Words that are full of anger, disappointment with themselves and worries that no teen should have.
It’s surprising to you that they can so easily become unglued when their big emotions hit. You watch helplessly as they break down over seemingly insignificant things.
If you’re being honest with yourself, you recognize that they do react more often. But you’ve been so busy just trying to cope with day-to-day life stress and parenting a teenager that you haven’t reached out for help.
You watch helplessly as they spend more time in their room. You’ve tried talking to them, but sometimes they become defensive or withdraw even more. You’re not sure what is going on with your teen and you know it is time to seek help.
You recognize that this seems to be more than teenage angst.
You’ve heard teens can have anxiety or depression, and you wonder if this is what is going on.
All you know for sure is that you are tired of walking on eggshells at your home. You’re hoping they can learn to cope with their feelings in a way that is less draining for both of you.
Maybe it seems like things have been this difficult forever, or perhaps teen or your family has been through a traumatic event or a difficult family change, like a divorce or a big move recently. Either way, we know how to help teens and their families learn to navigate this tough situation more effectively.
Therapy can help teens struggling mental health problems like anxiety, depression or low self-esteem can learn ways to cope better.
It is estimated that 15-25% of Canadian youth are affected by a mental illness or disorder before they turn 19 years of age.
Research that has been done in the area of youth mental health shows that getting help early on can make a big difference.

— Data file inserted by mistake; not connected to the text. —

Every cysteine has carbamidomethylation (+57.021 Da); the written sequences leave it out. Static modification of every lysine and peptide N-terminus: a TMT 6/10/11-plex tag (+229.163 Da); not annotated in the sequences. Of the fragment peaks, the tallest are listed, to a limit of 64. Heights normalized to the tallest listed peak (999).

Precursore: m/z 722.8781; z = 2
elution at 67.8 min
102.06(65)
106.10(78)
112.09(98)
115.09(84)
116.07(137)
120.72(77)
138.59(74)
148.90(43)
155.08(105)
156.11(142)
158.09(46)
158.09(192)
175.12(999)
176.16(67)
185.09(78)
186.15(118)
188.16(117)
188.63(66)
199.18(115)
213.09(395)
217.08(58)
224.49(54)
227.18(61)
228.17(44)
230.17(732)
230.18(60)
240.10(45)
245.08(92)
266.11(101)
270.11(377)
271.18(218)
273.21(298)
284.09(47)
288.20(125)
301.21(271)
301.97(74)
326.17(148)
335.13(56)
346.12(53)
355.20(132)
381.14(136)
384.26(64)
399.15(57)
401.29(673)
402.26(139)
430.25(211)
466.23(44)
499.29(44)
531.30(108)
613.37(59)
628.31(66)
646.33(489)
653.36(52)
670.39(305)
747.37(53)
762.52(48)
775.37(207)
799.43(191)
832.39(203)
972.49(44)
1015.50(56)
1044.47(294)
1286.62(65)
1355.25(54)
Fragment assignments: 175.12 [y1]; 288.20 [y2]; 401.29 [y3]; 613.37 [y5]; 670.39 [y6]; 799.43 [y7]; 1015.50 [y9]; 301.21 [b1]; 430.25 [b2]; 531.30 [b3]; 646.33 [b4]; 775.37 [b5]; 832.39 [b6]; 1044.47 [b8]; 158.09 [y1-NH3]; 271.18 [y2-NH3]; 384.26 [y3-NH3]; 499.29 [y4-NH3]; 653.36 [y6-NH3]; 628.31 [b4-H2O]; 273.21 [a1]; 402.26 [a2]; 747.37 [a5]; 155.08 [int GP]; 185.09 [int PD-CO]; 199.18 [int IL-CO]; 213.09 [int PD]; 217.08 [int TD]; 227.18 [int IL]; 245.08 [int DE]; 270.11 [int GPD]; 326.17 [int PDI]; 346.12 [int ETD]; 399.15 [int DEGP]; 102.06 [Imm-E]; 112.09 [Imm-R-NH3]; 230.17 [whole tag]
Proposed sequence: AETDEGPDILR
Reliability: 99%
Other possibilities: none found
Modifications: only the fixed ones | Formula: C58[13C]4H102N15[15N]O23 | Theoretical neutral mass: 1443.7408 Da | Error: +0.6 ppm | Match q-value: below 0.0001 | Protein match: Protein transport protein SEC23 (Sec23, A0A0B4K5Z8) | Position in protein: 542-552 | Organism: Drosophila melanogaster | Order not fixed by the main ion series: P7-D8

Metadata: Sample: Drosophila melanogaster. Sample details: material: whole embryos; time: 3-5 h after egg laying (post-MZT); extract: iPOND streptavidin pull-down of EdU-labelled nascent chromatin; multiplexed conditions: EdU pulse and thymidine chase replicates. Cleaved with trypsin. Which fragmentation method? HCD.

Positive mental health is linked with a higher likelihood of graduating school, positive social friendships, higher rates of self-assurance and increased resilience – skills that help people bounce back in hard times.
How do I know if my teen needs help?
As their parent, you have an important role to play in noticing what is going on.
Here are a few things you can look for;
- Having bigger reactions or feelings that would be expected for a situation
- Strong feelings of anxiety or depression that happen more often and last longer you’d expect
- Seeming very unhappy, worried, guilty, fearful, irritable, sad, or angry
- Changes in school performance
- Being more negative about themselves
- Showing less interest in or withdrawing from sports, games or other activities that they normally enjoys
- Seeming quieter than usual, less energetic or wanting to be alone often
- Falling back to less mature behaviours
- Trouble getting along with friends and/or family
- Headaches, stomach aches, or general aches and pains that have no medical reasons
- Changes in sleeping or eating
Benefits of Involving Parents in Therapy for Teens
Learn to better understand and manage stress, low mood/symptoms of depression, anxiety, low-self-esteem
Resolve Current Problems
Equipped for Future Challenges
Be Able to Handle Difficult Situations
Therapists Who Offer This Service
Dr. Laura Connors
Lois Ells MSW, RSW
Clinical Social Worker
How Do I Get Started?
Use our awesome online booking system or send an email to schedule your free consultation call.
HOURS OF OPERATION
*by appointment only
1600 Bedford Highway. Suite 220